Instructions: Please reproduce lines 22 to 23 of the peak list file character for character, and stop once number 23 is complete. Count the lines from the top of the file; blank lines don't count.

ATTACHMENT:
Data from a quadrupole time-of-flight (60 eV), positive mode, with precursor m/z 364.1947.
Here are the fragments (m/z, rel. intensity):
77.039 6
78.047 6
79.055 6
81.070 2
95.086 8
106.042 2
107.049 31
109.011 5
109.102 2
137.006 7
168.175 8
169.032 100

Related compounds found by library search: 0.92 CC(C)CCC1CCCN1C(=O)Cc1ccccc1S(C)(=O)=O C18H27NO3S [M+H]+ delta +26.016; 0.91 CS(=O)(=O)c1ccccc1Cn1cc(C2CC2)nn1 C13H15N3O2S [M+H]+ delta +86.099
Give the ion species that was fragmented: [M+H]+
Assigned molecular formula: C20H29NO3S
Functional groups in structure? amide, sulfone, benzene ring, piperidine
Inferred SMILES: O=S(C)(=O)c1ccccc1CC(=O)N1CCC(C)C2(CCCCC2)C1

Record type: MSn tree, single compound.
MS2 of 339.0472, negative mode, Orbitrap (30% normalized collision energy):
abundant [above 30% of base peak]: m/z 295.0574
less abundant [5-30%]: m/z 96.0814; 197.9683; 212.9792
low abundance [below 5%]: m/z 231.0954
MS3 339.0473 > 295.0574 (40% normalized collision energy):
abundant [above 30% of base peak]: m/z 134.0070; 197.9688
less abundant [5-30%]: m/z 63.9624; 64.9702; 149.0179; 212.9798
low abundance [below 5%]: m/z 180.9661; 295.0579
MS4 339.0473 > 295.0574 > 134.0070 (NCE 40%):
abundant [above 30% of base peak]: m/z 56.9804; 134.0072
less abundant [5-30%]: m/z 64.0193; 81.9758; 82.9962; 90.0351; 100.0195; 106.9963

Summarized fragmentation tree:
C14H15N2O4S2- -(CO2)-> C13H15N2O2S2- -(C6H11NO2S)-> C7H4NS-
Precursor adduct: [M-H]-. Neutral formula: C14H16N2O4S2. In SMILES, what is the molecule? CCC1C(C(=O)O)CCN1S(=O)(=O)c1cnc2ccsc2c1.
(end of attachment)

abundant [above 30% of base peak]: m/z 295.0574
less abundant [5-30%]: m/z 96.0814; 197.9683; 212.9792